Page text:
From A to B, with a little electric boost | Kitsap Week

Photographer Michelle Smith, a North Kitsap High School graduate, is one local e-bike rider.      - Contributed photo
Photographer Michelle Smith, a North Kitsap High School graduate, is one local e-bike rider.
— image credit: Contributed photo


Kitsap Week

Poulsbo resident John Scheunemann rides his bike up and down the daunting slope of Forest Rock Lane for his daily commute to and from Central Market. The hill is typical of most Pacific Northwest terrain: steep and unforgiving.

“I decided to get an e-bike because of the hill; that was the impetus,” Scheunemann said. “I was biking home, and I’d just be dying by the time I got to the top of the hill. I tried [the e-bike] out in Seattle, on the steep streets coming up from the ferry, and it pulled me up, no problem.”

Electric bicycles can be ridden like a regular bicycle, but with the addition of an electric motor to assist the rider. The battery and motor provide an extra kick on hills or long stretches, making it a valuable tool for recreational riders or commuters.

Scheunemann isn’t the only local resident praising the value of e-bikes. Poulsbo’s Phil Herzog is also spreading word.

“The worst day on a bike is better than the best day in a car,” Herzog said, an electric bike enthusiast and vice president of sales and marketing for the e-bike company e-JOE.


Electric bicycles have become popular worldwide, but remain relatively uncommon in the United States. Modern European and Asian city designs and commuter cultures are known to be much more bicycle-friendly. In 2012, 29.3 million e-bikes sold worldwide. About 90 percent of these were sold in China, but European countries were big buyers as well, especially Germany (about 380,000 in 2012) and the Netherlands (about 175,000), according to Marc Gunther’s article “Will Electric Bicycles Get Americans to Start Pedaling?” on Yale Environment 360, a publication of the Yale School of Forestry & Environmental Studies.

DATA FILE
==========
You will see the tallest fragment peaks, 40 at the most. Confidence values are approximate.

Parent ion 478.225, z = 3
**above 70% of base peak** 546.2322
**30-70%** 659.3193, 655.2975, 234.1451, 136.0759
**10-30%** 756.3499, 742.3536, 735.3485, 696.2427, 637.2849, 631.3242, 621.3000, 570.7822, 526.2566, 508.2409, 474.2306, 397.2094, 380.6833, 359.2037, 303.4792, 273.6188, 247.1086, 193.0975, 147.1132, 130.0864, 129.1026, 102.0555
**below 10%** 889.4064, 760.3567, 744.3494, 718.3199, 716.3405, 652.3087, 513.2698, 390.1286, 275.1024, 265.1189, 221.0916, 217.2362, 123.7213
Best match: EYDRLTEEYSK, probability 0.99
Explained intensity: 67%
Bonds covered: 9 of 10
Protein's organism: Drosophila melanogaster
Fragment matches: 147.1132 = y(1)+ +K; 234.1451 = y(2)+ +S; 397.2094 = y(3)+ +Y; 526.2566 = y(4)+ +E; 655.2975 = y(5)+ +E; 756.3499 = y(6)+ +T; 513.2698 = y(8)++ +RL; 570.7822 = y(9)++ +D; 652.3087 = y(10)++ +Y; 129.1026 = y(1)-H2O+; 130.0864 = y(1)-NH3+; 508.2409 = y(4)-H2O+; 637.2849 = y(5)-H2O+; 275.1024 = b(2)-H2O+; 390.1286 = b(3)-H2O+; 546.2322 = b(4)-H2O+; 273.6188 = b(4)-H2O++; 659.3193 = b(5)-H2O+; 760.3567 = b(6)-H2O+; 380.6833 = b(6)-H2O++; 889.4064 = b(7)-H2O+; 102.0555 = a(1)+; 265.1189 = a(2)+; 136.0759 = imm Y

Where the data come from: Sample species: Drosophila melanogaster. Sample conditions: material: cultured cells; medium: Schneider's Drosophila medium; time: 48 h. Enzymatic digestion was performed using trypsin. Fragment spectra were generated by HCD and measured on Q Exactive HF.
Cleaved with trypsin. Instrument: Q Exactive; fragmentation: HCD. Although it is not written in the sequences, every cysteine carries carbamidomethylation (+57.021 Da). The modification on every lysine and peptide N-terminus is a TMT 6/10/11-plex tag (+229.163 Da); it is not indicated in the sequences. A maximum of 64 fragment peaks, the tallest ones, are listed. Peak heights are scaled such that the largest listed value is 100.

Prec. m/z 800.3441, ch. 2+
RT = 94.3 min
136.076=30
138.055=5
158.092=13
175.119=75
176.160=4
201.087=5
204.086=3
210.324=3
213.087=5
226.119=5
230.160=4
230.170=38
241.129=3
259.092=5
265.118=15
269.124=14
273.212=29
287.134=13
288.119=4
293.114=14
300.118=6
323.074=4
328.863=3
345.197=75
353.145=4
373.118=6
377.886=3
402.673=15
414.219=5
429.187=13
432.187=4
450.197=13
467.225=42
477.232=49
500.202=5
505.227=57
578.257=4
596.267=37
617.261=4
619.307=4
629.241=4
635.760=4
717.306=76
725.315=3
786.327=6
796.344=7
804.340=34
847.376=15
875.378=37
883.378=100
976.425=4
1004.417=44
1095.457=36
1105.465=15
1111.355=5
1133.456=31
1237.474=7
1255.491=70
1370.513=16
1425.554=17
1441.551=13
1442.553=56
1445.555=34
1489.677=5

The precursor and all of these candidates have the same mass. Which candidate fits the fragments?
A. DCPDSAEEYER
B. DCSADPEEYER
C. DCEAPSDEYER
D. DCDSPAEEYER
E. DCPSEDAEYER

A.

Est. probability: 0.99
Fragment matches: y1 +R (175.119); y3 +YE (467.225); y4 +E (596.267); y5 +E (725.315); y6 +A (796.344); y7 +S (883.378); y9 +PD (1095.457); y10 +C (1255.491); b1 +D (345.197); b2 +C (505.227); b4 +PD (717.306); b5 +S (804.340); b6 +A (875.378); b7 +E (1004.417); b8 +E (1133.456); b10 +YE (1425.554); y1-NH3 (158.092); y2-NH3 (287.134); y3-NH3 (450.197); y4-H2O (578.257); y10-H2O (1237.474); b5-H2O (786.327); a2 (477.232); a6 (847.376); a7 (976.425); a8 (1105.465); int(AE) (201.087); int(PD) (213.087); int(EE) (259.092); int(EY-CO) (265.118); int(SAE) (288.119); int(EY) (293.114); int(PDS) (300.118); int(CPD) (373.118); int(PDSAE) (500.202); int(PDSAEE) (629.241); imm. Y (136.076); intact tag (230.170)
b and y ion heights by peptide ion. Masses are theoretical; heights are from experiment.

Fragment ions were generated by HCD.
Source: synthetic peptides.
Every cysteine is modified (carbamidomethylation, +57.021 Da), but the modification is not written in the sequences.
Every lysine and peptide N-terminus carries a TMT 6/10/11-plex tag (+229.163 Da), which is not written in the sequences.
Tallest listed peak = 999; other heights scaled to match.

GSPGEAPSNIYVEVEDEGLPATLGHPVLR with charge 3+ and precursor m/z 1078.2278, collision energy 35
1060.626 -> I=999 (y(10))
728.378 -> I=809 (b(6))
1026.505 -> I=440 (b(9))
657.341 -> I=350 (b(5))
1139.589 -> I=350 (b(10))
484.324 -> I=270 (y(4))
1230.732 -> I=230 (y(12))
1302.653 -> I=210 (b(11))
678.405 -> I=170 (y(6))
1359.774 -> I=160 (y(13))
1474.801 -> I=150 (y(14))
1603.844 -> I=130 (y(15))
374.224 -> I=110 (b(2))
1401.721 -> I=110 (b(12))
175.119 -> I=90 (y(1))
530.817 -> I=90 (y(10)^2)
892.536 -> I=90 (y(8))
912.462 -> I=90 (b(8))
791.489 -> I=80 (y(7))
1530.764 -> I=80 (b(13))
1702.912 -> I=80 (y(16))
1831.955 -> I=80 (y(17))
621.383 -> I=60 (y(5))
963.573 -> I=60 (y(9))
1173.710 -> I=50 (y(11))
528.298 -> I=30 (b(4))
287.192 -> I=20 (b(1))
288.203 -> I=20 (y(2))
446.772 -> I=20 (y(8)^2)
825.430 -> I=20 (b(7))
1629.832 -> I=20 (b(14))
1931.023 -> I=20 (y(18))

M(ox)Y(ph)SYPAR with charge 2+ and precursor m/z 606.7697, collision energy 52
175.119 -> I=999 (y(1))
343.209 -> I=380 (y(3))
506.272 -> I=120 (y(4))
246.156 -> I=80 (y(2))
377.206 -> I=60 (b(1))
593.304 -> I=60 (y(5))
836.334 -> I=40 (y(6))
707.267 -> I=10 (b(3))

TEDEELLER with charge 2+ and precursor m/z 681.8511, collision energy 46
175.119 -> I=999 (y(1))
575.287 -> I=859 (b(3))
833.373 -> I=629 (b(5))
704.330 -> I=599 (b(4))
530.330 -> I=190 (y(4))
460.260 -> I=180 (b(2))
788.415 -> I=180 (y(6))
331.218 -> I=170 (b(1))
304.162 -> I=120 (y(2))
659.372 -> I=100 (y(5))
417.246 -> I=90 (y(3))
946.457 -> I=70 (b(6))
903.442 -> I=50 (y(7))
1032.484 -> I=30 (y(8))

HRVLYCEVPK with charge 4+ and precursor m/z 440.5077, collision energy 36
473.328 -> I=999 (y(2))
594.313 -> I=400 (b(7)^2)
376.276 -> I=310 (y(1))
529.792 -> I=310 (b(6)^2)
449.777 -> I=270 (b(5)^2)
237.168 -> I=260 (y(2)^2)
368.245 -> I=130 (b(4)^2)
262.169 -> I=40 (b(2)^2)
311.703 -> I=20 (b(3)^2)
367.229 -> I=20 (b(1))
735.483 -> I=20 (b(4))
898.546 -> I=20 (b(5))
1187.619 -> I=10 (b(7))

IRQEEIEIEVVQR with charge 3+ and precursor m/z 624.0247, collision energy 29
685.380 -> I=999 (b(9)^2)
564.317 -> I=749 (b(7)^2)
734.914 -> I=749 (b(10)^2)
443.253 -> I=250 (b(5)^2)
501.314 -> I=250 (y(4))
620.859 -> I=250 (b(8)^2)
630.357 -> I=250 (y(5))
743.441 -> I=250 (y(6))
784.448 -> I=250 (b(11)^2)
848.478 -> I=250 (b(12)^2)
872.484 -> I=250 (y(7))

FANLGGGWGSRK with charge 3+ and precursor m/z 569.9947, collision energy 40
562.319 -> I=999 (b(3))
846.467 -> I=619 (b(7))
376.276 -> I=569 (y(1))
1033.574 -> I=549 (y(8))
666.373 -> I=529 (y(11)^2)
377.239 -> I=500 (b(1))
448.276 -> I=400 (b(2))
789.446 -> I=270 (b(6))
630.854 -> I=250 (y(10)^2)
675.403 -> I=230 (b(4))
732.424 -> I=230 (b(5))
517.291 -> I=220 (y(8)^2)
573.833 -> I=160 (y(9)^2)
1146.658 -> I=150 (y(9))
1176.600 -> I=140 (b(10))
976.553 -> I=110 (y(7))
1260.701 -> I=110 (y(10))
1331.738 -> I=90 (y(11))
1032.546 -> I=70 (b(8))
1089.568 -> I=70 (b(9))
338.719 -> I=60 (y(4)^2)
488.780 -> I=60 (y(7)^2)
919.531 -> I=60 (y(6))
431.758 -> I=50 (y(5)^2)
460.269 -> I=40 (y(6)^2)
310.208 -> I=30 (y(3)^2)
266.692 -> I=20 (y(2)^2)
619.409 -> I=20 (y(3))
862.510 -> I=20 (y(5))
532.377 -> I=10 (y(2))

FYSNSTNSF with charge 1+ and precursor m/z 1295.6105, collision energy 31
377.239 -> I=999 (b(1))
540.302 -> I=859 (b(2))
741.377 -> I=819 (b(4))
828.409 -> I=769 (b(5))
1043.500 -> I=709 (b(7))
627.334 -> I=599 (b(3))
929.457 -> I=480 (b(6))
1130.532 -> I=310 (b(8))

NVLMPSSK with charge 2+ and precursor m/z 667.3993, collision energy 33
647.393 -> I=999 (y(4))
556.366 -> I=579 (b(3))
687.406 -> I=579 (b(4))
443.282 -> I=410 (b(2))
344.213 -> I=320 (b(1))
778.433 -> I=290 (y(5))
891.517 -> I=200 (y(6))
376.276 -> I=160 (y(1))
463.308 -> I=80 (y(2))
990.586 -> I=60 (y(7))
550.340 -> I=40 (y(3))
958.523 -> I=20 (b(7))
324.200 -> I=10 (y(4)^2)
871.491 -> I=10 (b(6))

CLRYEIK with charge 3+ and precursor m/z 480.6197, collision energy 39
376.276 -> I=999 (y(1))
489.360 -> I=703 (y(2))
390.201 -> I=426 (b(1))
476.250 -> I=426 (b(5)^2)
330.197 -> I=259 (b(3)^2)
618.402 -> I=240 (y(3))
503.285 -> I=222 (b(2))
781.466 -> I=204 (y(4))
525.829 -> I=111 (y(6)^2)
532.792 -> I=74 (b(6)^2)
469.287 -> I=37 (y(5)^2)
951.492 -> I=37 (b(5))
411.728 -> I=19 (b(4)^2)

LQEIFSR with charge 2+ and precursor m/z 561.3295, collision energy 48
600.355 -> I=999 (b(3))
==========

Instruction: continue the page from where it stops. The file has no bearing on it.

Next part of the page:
China is one country that has embraced the e-bike. According to “China’s electric bicycle boom: will the fashion last?” by Henry Grabar on, there were more than 120 million electric bikes in China as of 2013; one in five bicycles in the country were electric.

In comparison, e-bike purchases during 2012 in the United States, which has a population more than three times that of the Netherlands and Germany combined, amounted to about 53,000.